The other thing I wanted to talk about briefly has to do with Cat and Cole. There will be some spoilers here, so beware of that. But here’s the background, before I go into the beef I have with other people’s opinions. Catarina sort of had a thing with her dad’s lab assistant, Dax, when Lachlan was still working out of their house (before Cartaxus came and took him). And Dax was forced to go with Lachlan when he was captured, because he was also a very talented geneticist. So Cat is hung up on Dax until she sees him again – then she realizes that everything has changed. And then there’s Cole. Cole was deeply, deeply in love with his childhood sweetheart, Jun Bae (apologies if that’s misspelled – my copy of this book was on ADE and has disappeared, and I can’t find her name in any other reviews), but something changes in him when he and Cat meet. There’s a BIG plot twist at the end involving this situation, but that’s the background.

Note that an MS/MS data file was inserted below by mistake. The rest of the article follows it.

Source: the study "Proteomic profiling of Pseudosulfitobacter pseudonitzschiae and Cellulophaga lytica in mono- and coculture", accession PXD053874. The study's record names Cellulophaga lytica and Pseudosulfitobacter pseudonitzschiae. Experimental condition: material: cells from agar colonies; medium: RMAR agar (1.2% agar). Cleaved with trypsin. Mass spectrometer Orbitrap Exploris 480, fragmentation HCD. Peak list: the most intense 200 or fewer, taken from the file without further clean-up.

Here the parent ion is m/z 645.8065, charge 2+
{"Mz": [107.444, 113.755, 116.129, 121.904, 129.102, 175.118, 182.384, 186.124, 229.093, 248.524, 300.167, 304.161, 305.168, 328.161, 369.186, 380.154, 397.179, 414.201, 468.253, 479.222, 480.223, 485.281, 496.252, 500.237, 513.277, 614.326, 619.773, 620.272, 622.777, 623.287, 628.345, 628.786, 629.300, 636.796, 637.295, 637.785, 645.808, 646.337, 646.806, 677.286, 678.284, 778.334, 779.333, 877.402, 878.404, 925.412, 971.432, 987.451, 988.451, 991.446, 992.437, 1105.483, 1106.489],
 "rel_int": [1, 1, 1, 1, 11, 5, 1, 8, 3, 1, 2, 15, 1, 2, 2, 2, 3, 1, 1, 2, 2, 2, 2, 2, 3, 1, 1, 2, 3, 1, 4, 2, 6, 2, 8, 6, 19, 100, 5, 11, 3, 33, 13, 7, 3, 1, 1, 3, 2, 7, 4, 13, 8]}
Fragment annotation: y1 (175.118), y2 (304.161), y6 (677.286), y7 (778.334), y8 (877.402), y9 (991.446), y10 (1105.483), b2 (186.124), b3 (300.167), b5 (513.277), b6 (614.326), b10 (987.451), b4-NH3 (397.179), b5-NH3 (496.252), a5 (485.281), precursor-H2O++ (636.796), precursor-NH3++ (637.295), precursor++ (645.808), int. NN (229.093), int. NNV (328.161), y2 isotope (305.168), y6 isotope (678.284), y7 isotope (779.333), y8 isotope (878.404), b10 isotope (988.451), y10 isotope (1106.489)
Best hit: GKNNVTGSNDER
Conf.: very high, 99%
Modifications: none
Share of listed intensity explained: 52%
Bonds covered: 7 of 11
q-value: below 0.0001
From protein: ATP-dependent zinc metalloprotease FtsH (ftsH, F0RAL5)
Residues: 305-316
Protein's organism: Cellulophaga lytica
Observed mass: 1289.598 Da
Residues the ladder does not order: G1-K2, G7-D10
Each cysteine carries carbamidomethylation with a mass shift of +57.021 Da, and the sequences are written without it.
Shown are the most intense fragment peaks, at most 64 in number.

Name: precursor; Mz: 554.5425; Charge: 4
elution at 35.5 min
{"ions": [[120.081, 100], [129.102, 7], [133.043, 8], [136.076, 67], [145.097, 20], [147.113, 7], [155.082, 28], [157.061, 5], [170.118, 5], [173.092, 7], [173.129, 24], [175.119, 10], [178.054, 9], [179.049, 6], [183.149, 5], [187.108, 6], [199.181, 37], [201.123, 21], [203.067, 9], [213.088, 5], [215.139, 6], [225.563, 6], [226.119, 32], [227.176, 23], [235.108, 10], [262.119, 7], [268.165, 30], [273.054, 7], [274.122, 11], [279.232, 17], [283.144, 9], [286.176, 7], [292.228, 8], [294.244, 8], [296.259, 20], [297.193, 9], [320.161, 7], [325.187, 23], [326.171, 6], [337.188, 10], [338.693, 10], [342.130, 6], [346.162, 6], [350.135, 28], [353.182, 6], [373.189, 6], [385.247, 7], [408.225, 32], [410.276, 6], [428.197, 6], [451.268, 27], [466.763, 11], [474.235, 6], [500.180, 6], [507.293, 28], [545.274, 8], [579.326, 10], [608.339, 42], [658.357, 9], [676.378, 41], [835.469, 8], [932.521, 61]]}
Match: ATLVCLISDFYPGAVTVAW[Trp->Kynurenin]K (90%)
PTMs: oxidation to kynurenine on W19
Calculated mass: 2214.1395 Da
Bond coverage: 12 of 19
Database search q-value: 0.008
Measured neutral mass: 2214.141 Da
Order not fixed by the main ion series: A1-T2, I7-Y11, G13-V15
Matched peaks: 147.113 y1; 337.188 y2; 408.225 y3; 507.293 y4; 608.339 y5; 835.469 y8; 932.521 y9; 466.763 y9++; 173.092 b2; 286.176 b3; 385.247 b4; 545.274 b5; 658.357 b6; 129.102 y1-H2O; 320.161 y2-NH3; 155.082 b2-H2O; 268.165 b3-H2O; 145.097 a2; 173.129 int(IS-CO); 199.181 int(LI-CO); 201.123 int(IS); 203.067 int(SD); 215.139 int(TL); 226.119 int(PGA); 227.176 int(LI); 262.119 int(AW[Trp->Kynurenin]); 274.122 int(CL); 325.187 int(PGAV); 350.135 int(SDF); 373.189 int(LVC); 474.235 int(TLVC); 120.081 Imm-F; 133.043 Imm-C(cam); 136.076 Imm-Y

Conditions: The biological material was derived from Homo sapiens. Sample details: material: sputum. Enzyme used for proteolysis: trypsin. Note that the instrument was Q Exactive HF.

Okay, so the complaint by SOME people is that Cat and Cole cheated on their people. And I’m sorry – but no. They didn’t. And even with the plot twist, that’s not what was happening. Cat and Dax were never an actual thing, and even if they were, it’s not like they truly had a future together – Dax was part of Cat’s dad’s nonsense, and she never would have been able to look past that once she found out. And then there’s Cole and Jun Bae. They were childhood sweethearts, but Jun Bae ran when they were still pretty young. And yeah, Cole was super hung up on her, but just because he finally “moved on” with Cat (this is so difficult to explain without revealing the twist) doesn’t mean he was gong to cheat. People grow up. They move on. They change and adapt and that doesn’t mean that anyone is cheating! There was no cheating. No cheating!